It’s terrible mind-reading.
There are, I admit, Christians who match the description given in my first paragraph. Some of them are in positions of power or write books. Some have already gone all the way to apostasy, others are milking the opportunity to badmouth conservative evangelicals every chance they get. (I get the sense that it is incredibly lucrative for a handful of people, but there’s only so many people who will buy books or subscriptions based on what they hate.) However, simply because you can find representatives who match your stereotype doesn’t mean that everyone who’s embracing winsomeness is one tweet away from running off with his mistress and launching a Patreon for apostasy. Lumping everyone together is mind-reading, and it’s lazy.
I am, undoubtedly, a card-carrying member of the evangelical elite that people love to hate. I say the things I say because I want the Church to be faithful to its mission, I want Christians to be obedient to Christ, and I want non-Christians to experience the love of God in word and deed. Sometimes I give conservative evangelicals a hard time because I love them and I want them to experience certain joys in Christ that I think they’re missing out on, and I give liberal Christians a hard time for the same reason. I see people saying and doing things that don’t honor Christ, and when the Church doesn’t honor Christ it drives away people who are being drawn to Him. I’m not sucking up to my cultural overlords, and neither are most (most, not all) of my friends.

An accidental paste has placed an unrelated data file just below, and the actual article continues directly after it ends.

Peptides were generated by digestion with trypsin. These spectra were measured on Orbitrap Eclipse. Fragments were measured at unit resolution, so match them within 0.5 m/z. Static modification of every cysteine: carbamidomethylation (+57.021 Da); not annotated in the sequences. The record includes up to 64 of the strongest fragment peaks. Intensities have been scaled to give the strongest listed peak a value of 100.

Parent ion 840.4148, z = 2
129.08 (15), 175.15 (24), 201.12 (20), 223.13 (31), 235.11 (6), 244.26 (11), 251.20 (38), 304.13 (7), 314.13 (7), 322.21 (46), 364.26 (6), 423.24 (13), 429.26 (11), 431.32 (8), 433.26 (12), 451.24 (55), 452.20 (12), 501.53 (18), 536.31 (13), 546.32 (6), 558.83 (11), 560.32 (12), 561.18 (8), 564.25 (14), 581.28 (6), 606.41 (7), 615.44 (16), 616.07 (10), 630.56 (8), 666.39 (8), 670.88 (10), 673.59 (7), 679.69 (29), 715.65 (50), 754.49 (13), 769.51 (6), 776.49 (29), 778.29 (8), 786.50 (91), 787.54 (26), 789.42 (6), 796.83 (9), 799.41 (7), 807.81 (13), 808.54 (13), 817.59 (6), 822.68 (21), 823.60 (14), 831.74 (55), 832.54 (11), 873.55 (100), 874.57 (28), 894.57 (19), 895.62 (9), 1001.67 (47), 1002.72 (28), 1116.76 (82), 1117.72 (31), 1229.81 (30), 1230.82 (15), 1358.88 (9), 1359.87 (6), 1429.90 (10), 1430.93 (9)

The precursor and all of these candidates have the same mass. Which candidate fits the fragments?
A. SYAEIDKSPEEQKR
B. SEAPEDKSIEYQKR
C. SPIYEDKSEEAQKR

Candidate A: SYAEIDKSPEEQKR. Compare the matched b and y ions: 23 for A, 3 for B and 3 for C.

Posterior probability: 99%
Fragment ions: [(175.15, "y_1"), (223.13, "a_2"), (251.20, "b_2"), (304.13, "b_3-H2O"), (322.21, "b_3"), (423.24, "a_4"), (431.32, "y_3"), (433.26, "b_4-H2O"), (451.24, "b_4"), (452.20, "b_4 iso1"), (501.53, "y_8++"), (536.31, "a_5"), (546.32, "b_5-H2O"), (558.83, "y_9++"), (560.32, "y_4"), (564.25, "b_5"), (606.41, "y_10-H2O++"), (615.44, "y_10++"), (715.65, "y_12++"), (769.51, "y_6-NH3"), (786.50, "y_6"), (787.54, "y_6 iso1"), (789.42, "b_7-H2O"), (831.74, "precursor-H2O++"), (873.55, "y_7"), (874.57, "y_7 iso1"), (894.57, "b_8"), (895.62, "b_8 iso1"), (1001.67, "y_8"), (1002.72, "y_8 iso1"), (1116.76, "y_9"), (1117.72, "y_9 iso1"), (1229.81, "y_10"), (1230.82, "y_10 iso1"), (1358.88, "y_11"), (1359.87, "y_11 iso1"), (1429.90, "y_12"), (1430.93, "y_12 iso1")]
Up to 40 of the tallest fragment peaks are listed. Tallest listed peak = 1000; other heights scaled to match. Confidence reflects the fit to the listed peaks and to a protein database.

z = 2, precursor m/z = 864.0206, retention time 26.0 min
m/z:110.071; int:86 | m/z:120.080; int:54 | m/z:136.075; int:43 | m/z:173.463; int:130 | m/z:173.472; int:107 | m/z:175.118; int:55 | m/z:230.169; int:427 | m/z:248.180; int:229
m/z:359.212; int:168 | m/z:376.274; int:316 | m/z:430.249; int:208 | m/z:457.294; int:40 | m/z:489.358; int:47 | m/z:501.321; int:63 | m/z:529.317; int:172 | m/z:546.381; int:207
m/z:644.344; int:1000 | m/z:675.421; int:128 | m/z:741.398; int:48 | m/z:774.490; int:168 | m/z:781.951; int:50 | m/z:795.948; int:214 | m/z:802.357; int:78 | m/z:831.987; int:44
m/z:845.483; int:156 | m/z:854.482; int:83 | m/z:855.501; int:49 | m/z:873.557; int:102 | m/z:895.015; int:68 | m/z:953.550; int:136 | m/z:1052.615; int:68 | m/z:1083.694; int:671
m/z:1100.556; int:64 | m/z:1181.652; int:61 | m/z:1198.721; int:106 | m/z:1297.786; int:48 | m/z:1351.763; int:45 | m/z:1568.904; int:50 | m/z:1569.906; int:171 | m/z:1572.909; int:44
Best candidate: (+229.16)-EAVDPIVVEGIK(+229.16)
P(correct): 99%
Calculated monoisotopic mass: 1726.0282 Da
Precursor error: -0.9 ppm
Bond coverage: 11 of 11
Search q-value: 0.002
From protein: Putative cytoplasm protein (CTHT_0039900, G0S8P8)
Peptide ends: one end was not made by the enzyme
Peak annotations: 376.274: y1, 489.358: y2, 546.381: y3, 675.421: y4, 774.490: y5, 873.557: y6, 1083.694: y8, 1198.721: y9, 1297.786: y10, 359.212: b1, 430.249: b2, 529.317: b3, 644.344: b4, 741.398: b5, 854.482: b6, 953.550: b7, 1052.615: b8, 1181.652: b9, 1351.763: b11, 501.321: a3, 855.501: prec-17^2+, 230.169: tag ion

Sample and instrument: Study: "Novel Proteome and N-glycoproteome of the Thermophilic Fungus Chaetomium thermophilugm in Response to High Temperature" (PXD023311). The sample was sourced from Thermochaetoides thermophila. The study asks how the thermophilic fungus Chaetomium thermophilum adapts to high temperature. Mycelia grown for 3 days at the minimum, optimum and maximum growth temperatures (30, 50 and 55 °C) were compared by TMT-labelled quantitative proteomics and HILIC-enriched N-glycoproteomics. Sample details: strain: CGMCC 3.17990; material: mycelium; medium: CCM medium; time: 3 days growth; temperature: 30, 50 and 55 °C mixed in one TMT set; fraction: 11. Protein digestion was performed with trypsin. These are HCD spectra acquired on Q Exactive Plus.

So quit trying to read my mind. You’re not very good at it anyway.
Matthew Loftus teaches and practices Family Medicine in Baltimore and East Africa. His work has been featured in Christianity Today, Comment, & First Things and he is a regular contributor for Christ and Pop Culture. You can learn more about his work and writing at www.MatthewAndMaggie.org